Though it may happen at different rates for different microbes, mutations happen, and SARS-CoV-2, the virus that causes COVID-19, is no different. New research has shown that when individuals become infected with SARS-CoV-2, the virus mutates inside of their bodies, and different variants of it can hide out in various places. Two new research studies reported in Nature Communications have shown that it may be challenging for people who are infected with SARS-CoV-2 to complete eliminate the virus from the body, whether they are relying on their own immune systems or antibody treatments.
The world has watched as “an incessant series of variants" have taken over the pandemic. The original SARS-CoV-2 virus has been totally replaced by the Omicron variant and its subvariant, Omicron BA.2, said study co-leader Professor Imre Berger of the University of Bristol. But the virus also seems to evolve within the body, improving its ability to infect certain kinds of cells and evade the immune system.
This research team identified an early variant they called BrisDelta in Bristol, UK. The overall shape of the virus had changed, the researchers found, but one pocket in its structure had not, said Berger. That pocket is crucial to the infectiousness of the virus. The BrisDelta subvariant seems to be better at infecting some cell types compared to the virus that caused the first wave of the pandemic.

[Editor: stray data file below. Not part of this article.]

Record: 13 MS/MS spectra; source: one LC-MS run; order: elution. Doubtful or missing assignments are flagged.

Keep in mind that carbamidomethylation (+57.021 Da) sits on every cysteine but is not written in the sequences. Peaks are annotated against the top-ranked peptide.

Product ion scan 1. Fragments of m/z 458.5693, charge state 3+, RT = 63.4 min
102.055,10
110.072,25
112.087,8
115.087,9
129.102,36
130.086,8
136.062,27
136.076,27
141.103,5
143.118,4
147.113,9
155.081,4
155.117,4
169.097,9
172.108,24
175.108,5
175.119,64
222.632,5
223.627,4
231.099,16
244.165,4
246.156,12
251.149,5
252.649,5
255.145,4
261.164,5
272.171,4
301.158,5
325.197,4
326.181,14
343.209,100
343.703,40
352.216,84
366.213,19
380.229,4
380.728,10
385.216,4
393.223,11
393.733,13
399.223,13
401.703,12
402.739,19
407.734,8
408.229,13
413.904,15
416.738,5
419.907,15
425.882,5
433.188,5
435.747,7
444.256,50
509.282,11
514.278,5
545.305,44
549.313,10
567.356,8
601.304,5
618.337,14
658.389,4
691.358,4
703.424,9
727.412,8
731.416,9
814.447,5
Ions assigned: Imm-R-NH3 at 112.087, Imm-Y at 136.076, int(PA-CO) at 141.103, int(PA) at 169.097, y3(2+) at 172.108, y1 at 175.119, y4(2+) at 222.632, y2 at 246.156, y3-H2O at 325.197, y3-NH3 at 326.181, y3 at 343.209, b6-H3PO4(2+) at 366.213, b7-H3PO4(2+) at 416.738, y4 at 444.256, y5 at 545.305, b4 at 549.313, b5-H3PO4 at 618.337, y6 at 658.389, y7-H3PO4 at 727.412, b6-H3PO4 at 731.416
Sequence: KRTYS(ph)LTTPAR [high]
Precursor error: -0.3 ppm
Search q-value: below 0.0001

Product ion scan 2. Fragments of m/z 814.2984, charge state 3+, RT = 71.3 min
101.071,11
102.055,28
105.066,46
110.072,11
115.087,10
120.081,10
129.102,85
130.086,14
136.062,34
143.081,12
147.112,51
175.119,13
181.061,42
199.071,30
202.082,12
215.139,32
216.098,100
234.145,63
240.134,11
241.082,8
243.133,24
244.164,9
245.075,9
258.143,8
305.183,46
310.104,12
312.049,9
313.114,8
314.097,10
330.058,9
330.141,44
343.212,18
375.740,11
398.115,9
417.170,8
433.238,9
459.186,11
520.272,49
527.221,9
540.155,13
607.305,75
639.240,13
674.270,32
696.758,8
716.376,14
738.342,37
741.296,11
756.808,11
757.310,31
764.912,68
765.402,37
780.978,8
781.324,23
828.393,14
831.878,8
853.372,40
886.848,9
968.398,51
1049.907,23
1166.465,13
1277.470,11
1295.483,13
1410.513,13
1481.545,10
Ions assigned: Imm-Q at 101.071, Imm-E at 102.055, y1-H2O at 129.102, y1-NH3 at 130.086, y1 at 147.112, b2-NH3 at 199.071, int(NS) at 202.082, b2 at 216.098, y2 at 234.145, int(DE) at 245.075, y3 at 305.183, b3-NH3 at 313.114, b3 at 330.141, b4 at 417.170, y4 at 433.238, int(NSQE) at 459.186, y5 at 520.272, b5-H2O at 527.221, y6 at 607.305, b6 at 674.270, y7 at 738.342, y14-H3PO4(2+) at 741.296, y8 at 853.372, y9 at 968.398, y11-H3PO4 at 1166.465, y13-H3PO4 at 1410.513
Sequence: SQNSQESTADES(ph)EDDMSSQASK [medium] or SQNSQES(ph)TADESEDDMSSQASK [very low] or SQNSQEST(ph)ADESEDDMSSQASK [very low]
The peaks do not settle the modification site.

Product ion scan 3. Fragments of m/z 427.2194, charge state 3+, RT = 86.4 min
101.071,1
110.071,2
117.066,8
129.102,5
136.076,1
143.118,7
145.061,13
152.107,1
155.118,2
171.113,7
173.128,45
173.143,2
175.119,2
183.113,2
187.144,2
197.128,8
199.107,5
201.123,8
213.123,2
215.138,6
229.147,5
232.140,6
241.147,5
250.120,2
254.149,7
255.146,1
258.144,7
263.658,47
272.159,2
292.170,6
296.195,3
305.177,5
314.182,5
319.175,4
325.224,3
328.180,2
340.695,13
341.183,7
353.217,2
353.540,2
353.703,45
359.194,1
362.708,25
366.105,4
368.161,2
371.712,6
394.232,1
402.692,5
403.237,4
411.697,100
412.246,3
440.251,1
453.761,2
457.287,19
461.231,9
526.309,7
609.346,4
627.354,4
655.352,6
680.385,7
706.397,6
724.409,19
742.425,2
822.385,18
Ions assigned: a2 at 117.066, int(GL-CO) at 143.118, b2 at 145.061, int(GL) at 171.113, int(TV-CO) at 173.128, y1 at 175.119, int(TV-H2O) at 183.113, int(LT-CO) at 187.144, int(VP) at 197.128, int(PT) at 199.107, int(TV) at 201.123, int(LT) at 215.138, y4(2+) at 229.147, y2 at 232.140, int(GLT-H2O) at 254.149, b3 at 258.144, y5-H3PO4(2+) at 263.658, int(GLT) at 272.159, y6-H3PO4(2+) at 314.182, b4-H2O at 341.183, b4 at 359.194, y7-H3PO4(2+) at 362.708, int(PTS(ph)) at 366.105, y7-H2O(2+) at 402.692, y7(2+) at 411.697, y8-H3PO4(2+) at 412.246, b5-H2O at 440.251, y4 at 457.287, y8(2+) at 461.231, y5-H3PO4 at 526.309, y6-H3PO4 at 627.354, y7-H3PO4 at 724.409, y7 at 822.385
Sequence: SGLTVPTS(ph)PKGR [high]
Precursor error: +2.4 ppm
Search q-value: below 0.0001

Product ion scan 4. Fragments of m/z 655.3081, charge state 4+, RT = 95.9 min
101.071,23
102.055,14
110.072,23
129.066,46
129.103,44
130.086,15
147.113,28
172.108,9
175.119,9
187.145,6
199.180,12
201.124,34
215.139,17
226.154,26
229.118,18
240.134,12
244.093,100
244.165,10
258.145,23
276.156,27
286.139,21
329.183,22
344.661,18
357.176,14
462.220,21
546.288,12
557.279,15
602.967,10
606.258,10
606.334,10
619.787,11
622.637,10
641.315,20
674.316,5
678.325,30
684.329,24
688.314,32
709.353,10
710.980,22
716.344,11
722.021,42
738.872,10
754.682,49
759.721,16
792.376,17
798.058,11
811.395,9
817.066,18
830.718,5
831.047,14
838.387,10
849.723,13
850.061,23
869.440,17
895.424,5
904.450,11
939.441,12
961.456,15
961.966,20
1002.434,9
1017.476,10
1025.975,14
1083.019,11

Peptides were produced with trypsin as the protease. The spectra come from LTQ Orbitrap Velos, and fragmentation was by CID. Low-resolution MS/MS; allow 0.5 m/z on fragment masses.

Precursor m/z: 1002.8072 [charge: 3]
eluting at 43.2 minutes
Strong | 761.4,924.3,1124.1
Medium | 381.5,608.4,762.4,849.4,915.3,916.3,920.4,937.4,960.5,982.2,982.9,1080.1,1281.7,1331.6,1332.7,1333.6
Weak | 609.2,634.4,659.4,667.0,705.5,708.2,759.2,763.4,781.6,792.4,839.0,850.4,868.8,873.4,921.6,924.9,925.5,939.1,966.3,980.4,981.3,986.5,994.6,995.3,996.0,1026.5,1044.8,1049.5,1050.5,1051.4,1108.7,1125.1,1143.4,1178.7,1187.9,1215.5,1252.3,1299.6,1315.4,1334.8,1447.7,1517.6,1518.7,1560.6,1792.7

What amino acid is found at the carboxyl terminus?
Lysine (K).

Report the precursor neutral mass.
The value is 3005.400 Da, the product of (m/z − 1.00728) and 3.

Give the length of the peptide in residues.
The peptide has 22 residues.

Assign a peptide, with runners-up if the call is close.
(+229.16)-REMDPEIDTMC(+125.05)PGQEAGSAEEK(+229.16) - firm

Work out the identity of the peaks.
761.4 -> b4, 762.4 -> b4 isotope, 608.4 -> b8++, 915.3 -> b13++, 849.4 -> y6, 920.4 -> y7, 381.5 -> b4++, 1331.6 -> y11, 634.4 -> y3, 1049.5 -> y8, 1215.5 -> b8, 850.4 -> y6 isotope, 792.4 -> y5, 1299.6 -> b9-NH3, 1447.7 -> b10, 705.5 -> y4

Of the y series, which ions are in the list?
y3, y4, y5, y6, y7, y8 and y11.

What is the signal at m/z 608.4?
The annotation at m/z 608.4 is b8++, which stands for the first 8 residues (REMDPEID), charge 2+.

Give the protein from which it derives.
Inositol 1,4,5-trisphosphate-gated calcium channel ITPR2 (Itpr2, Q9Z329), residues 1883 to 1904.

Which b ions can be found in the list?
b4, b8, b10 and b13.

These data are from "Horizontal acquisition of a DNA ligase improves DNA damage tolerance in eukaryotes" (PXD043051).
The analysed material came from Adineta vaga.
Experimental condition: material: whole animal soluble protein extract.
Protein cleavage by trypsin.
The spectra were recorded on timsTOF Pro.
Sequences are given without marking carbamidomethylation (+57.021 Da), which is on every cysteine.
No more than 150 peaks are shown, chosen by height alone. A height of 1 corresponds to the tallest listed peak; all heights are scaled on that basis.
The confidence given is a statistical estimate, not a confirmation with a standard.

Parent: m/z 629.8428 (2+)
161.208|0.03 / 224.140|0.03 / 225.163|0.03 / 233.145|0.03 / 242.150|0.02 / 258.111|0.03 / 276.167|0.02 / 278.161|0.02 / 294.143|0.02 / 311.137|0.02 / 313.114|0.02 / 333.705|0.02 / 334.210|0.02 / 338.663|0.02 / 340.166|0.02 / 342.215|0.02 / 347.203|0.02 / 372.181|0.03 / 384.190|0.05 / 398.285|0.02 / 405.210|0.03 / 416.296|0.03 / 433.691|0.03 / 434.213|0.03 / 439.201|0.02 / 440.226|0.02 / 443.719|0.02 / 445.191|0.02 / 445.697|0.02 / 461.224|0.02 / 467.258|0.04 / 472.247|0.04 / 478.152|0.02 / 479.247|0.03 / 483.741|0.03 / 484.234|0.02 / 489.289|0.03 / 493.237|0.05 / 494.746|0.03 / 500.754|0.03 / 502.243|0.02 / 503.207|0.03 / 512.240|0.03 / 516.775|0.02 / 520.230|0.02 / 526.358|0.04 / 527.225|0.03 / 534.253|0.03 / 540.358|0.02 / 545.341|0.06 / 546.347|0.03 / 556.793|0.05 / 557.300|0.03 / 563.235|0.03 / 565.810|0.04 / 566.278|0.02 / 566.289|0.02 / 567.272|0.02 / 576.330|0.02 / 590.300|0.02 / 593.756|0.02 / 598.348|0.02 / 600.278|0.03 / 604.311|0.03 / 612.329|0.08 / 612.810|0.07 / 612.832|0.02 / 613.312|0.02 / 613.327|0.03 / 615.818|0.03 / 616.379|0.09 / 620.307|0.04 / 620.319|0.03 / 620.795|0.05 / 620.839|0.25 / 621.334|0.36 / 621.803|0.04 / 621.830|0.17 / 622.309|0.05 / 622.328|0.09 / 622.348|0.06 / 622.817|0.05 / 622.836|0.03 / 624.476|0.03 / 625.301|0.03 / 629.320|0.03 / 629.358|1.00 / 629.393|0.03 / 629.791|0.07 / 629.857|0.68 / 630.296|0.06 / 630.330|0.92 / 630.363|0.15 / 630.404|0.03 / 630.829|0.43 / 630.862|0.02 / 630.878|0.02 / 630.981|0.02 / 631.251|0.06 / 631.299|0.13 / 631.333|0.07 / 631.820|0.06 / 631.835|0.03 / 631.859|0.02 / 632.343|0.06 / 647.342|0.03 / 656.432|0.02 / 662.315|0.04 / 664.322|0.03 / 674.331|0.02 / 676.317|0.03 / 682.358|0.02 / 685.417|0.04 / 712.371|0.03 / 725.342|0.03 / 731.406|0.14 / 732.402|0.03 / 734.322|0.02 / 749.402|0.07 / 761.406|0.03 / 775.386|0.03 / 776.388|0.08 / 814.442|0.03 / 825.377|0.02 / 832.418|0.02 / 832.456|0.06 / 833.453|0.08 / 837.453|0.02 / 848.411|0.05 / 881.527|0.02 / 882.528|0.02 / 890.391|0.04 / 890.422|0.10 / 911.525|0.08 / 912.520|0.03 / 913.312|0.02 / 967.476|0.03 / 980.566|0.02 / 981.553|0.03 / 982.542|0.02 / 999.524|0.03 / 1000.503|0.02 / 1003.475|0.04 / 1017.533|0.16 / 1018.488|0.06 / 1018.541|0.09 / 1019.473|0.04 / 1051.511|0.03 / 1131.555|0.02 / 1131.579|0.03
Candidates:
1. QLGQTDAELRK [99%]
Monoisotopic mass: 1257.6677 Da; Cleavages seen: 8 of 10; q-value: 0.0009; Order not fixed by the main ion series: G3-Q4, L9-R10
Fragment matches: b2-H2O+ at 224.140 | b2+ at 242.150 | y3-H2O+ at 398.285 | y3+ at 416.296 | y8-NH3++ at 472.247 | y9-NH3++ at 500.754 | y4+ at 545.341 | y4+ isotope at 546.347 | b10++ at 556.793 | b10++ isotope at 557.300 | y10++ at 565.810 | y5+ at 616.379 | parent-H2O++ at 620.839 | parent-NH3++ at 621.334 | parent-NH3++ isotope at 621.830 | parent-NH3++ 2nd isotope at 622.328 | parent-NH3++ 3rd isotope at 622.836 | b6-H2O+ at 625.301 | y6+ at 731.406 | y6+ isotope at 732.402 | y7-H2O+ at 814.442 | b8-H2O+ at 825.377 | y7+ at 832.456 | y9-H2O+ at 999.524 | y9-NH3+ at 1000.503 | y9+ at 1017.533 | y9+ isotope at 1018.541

Once it gets into a person's body, the virus can evolve into different variants. Some variants might prefer to infect cells of the spleen or kidney, and hide there as the body attacks the more dominant strains that are elsewhere, explained one first study author, Dr. Kapil Gupta. “This could make it difficult for the infected patients to get rid of SARS-CoV-2 entirely.”
The virions used in this study to investigate the viral pocket structure will not multiple in human cells, but the virions mimic the natural infectious action of SARS-CoV-2. An analysis showed that as the pocket binds to a fatty acid, the spike protein on the virion changes shape. This shape change seems to help prevent the immune system from identifying and targeting the virus.
“By ‘ducking down’ of the spike protein upon binding of inflammatory fatty acids, the virus becomes less visible to the immune system. This could be a mechanism to avoid detection by the host and a strong immune response for a longer period of time and increase total infection efficiency," suggested lead study author Dr. Oskar Staufer.
This viral pocket has remained consistent as new SARS-CoV-2 variants have emerged; it's found in all of them, including Omicron, noted Berger. “Intriguingly, the same feature also provides us with a unique opportunity to defeat the virus, exactly because it is so conserved with a tailormade antiviral molecule that blocks the pocket.”
The authors have founded a start-up company called Halo Therapeutics to pursue antivirals based on this pocket structure.